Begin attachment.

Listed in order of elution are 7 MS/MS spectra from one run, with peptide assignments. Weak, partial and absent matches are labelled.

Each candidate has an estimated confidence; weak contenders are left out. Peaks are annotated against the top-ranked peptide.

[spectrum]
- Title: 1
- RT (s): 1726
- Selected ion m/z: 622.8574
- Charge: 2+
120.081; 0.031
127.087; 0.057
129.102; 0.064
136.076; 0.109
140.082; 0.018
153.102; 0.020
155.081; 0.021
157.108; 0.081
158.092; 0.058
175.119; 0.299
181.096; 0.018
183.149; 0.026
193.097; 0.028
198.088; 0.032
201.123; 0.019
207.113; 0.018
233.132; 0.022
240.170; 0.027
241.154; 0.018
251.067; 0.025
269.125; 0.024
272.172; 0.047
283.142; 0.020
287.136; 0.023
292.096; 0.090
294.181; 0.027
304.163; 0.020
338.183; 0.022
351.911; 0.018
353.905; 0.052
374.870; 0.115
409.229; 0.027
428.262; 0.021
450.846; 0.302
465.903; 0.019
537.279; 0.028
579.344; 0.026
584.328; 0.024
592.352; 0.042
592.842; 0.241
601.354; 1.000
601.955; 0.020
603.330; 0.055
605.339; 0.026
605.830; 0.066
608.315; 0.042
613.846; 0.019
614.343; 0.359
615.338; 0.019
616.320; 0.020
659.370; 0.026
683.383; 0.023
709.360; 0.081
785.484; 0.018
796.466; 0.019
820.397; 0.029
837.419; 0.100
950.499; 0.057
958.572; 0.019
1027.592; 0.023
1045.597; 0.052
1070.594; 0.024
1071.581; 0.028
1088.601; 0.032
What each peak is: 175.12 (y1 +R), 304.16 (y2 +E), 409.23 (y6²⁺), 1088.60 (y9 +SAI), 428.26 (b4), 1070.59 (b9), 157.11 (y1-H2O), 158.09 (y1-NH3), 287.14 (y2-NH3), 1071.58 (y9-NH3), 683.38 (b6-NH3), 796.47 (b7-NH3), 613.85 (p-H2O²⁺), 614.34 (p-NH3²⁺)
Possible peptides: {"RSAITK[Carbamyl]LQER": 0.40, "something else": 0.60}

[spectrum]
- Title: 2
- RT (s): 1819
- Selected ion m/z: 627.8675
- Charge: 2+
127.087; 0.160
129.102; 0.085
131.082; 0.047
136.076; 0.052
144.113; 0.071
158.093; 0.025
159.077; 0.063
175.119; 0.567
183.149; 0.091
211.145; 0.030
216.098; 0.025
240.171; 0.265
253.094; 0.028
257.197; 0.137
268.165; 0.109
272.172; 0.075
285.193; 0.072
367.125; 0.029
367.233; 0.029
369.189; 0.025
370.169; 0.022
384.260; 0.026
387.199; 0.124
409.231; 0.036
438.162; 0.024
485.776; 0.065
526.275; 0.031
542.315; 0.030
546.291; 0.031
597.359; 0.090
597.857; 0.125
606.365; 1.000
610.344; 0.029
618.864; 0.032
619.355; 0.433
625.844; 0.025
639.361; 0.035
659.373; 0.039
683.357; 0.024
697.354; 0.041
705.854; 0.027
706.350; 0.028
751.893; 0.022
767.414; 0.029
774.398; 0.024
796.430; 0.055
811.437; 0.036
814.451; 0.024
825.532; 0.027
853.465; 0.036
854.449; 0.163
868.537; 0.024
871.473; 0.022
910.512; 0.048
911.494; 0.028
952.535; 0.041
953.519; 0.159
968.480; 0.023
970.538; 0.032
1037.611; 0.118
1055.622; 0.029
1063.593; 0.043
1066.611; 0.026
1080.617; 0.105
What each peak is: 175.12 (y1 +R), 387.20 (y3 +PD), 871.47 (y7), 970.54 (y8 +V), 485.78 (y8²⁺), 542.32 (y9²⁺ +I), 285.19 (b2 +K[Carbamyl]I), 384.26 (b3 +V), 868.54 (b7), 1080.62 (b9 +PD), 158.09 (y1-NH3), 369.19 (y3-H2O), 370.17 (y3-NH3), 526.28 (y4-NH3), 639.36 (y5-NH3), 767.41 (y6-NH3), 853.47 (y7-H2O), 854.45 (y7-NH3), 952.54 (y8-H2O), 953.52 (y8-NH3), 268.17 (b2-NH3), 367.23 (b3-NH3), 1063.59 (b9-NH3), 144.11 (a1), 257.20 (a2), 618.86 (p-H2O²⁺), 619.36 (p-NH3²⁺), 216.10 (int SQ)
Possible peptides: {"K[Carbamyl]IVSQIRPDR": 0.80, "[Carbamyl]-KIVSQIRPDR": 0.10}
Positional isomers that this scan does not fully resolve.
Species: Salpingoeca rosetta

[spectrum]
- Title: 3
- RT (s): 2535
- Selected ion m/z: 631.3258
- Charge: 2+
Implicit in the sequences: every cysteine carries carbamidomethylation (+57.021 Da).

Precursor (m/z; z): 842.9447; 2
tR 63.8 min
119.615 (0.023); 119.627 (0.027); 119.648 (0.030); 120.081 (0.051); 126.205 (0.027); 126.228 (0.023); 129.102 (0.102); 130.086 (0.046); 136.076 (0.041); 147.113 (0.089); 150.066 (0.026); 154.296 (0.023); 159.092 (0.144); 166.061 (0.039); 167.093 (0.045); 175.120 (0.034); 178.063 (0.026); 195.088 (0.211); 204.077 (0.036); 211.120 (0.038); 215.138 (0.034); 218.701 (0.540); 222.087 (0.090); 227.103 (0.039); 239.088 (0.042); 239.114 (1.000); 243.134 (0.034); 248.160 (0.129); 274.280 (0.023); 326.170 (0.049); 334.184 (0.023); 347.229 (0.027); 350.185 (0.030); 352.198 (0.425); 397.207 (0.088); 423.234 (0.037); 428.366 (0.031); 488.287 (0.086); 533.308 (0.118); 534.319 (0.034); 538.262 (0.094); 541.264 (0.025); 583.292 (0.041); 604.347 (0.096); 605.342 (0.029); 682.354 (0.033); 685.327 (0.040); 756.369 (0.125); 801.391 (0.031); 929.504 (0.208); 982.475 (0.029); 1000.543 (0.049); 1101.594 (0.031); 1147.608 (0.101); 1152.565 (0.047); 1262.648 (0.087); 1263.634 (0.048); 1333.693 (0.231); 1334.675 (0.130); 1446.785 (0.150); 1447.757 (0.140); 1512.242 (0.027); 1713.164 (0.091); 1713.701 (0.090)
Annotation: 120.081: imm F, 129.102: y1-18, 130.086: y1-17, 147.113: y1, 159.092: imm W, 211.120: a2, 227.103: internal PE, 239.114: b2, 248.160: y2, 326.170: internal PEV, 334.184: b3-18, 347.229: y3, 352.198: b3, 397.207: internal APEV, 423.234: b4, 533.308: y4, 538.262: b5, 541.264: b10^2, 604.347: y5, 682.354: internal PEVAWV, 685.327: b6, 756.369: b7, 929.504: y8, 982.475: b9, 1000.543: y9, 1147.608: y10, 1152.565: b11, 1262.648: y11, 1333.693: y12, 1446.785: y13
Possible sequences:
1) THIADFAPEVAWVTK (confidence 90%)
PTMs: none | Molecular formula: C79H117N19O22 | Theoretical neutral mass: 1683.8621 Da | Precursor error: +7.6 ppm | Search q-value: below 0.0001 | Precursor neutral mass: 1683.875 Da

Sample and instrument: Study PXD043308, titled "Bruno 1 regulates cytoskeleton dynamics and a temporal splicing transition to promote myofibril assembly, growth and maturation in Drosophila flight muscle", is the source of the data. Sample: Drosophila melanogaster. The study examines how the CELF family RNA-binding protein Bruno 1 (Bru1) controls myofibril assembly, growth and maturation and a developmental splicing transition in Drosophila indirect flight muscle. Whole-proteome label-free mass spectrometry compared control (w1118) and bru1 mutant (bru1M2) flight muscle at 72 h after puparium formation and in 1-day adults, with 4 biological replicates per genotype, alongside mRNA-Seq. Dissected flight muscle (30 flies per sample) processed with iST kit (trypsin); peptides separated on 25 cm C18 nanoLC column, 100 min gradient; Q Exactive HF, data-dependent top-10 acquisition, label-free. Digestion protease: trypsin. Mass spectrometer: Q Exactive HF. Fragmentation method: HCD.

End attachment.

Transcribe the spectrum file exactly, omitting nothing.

Listed in order of elution are 7 MS/MS spectra from one run, with peptide assignments. Weak, partial and absent matches are labelled.

Each candidate has an estimated confidence; weak contenders are left out. Peaks are annotated against the top-ranked peptide.

[spectrum]
- Title: 1
- RT (s): 1726
- Selected ion m/z: 622.8574
- Charge: 2+
120.081; 0.031
127.087; 0.057
129.102; 0.064
136.076; 0.109
140.082; 0.018
153.102; 0.020
155.081; 0.021
157.108; 0.081
158.092; 0.058
175.119; 0.299
181.096; 0.018
183.149; 0.026
193.097; 0.028
198.088; 0.032
201.123; 0.019
207.113; 0.018
233.132; 0.022
240.170; 0.027
241.154; 0.018
251.067; 0.025
269.125; 0.024
272.172; 0.047
283.142; 0.020
287.136; 0.023
292.096; 0.090
294.181; 0.027
304.163; 0.020
338.183; 0.022
351.911; 0.018
353.905; 0.052
374.870; 0.115
409.229; 0.027
428.262; 0.021
450.846; 0.302
465.903; 0.019
537.279; 0.028
579.344; 0.026
584.328; 0.024
592.352; 0.042
592.842; 0.241
601.354; 1.000
601.955; 0.020
603.330; 0.055
605.339; 0.026
605.830; 0.066
608.315; 0.042
613.846; 0.019
614.343; 0.359
615.338; 0.019
616.320; 0.020
659.370; 0.026
683.383; 0.023
709.360; 0.081
785.484; 0.018
796.466; 0.019
820.397; 0.029
837.419; 0.100
950.499; 0.057
958.572; 0.019
1027.592; 0.023
1045.597; 0.052
1070.594; 0.024
1071.581; 0.028
1088.601; 0.032
What each peak is: 175.12 (y1 +R), 304.16 (y2 +E), 409.23 (y6²⁺), 1088.60 (y9 +SAI), 428.26 (b4), 1070.59 (b9), 157.11 (y1-H2O), 158.09 (y1-NH3), 287.14 (y2-NH3), 1071.58 (y9-NH3), 683.38 (b6-NH3), 796.47 (b7-NH3), 613.85 (p-H2O²⁺), 614.34 (p-NH3²⁺)
Possible peptides: {"RSAITK[Carbamyl]LQER": 0.40, "something else": 0.60}

[spectrum]
- Title: 2
- RT (s): 1819
- Selected ion m/z: 627.8675
- Charge: 2+
127.087; 0.160
129.102; 0.085
131.082; 0.047
136.076; 0.052
144.113; 0.071
158.093; 0.025
159.077; 0.063
175.119; 0.567
183.149; 0.091
211.145; 0.030
216.098; 0.025
240.171; 0.265
253.094; 0.028
257.197; 0.137
268.165; 0.109
272.172; 0.075
285.193; 0.072
367.125; 0.029
367.233; 0.029
369.189; 0.025
370.169; 0.022
384.260; 0.026
387.199; 0.124
409.231; 0.036
438.162; 0.024
485.776; 0.065
526.275; 0.031
542.315; 0.030
546.291; 0.031
597.359; 0.090
597.857; 0.125
606.365; 1.000
610.344; 0.029
618.864; 0.032
619.355; 0.433
625.844; 0.025
639.361; 0.035
659.373; 0.039
683.357; 0.024
697.354; 0.041
705.854; 0.027
706.350; 0.028
751.893; 0.022
767.414; 0.029
774.398; 0.024
796.430; 0.055
811.437; 0.036
814.451; 0.024
825.532; 0.027
853.465; 0.036
854.449; 0.163
868.537; 0.024
871.473; 0.022
910.512; 0.048
911.494; 0.028
952.535; 0.041
953.519; 0.159
968.480; 0.023
970.538; 0.032
1037.611; 0.118
1055.622; 0.029
1063.593; 0.043
1066.611; 0.026
1080.617; 0.105
What each peak is: 175.12 (y1 +R), 387.20 (y3 +PD), 871.47 (y7), 970.54 (y8 +V), 485.78 (y8²⁺), 542.32 (y9²⁺ +I), 285.19 (b2 +K[Carbamyl]I), 384.26 (b3 +V), 868.54 (b7), 1080.62 (b9 +PD), 158.09 (y1-NH3), 369.19 (y3-H2O), 370.17 (y3-NH3), 526.28 (y4-NH3), 639.36 (y5-NH3), 767.41 (y6-NH3), 853.47 (y7-H2O), 854.45 (y7-NH3), 952.54 (y8-H2O), 953.52 (y8-NH3), 268.17 (b2-NH3), 367.23 (b3-NH3), 1063.59 (b9-NH3), 144.11 (a1), 257.20 (a2), 618.86 (p-H2O²⁺), 619.36 (p-NH3²⁺), 216.10 (int SQ)
Possible peptides: {"K[Carbamyl]IVSQIRPDR": 0.80, "[Carbamyl]-KIVSQIRPDR": 0.10}
Positional isomers that this scan does not fully resolve.
Species: Salpingoeca rosetta

[spectrum]
- Title: 3
- RT (s): 2535
- Selected ion m/z: 631.3258
- Charge: 2+
Implicit in the sequences: every cysteine carries carbamidomethylation (+57.021 Da).

Precursor (m/z; z): 842.9447; 2
tR 63.8 min
119.615 (0.023); 119.627 (0.027); 119.648 (0.030); 120.081 (0.051); 126.205 (0.027); 126.228 (0.023); 129.102 (0.102); 130.086 (0.046); 136.076 (0.041); 147.113 (0.089); 150.066 (0.026); 154.296 (0.023); 159.092 (0.144); 166.061 (0.039); 167.093 (0.045); 175.120 (0.034); 178.063 (0.026); 195.088 (0.211); 204.077 (0.036); 211.120 (0.038); 215.138 (0.034); 218.701 (0.540); 222.087 (0.090); 227.103 (0.039); 239.088 (0.042); 239.114 (1.000); 243.134 (0.034); 248.160 (0.129); 274.280 (0.023); 326.170 (0.049); 334.184 (0.023); 347.229 (0.027); 350.185 (0.030); 352.198 (0.425); 397.207 (0.088); 423.234 (0.037); 428.366 (0.031); 488.287 (0.086); 533.308 (0.118); 534.319 (0.034); 538.262 (0.094); 541.264 (0.025); 583.292 (0.041); 604.347 (0.096); 605.342 (0.029); 682.354 (0.033); 685.327 (0.040); 756.369 (0.125); 801.391 (0.031); 929.504 (0.208); 982.475 (0.029); 1000.543 (0.049); 1101.594 (0.031); 1147.608 (0.101); 1152.565 (0.047); 1262.648 (0.087); 1263.634 (0.048); 1333.693 (0.231); 1334.675 (0.130); 1446.785 (0.150); 1447.757 (0.140); 1512.242 (0.027); 1713.164 (0.091); 1713.701 (0.090)
Annotation: 120.081: imm F, 129.102: y1-18, 130.086: y1-17, 147.113: y1, 159.092: imm W, 211.120: a2, 227.103: internal PE, 239.114: b2, 248.160: y2, 326.170: internal PEV, 334.184: b3-18, 347.229: y3, 352.198: b3, 397.207: internal APEV, 423.234: b4, 533.308: y4, 538.262: b5, 541.264: b10^2, 604.347: y5, 682.354: internal PEVAWV, 685.327: b6, 756.369: b7, 929.504: y8, 982.475: b9, 1000.543: y9, 1147.608: y10, 1152.565: b11, 1262.648: y11, 1333.693: y12, 1446.785: y13
Possible sequences:
1) THIADFAPEVAWVTK (confidence 90%)
PTMs: none | Molecular formula: C79H117N19O22 | Theoretical neutral mass: 1683.8621 Da | Precursor error: +7.6 ppm | Search q-value: below 0.0001 | Precursor neutral mass: 1683.875 Da

Sample and instrument: Study PXD043308, titled "Bruno 1 regulates cytoskeleton dynamics and a temporal splicing transition to promote myofibril assembly, growth and maturation in Drosophila flight muscle", is the source of the data. Sample: Drosophila melanogaster. The study examines how the CELF family RNA-binding protein Bruno 1 (Bru1) controls myofibril assembly, growth and maturation and a developmental splicing transition in Drosophila indirect flight muscle. Whole-proteome label-free mass spectrometry compared control (w1118) and bru1 mutant (bru1M2) flight muscle at 72 h after puparium formation and in 1-day adults, with 4 biological replicates per genotype, alongside mRNA-Seq. Dissected flight muscle (30 flies per sample) processed with iST kit (trypsin); peptides separated on 25 cm C18 nanoLC column, 100 min gradient; Q Exactive HF, data-dependent top-10 acquisition, label-free. Digestion protease: trypsin. Mass spectrometer: Q Exactive HF. Fragmentation method: HCD.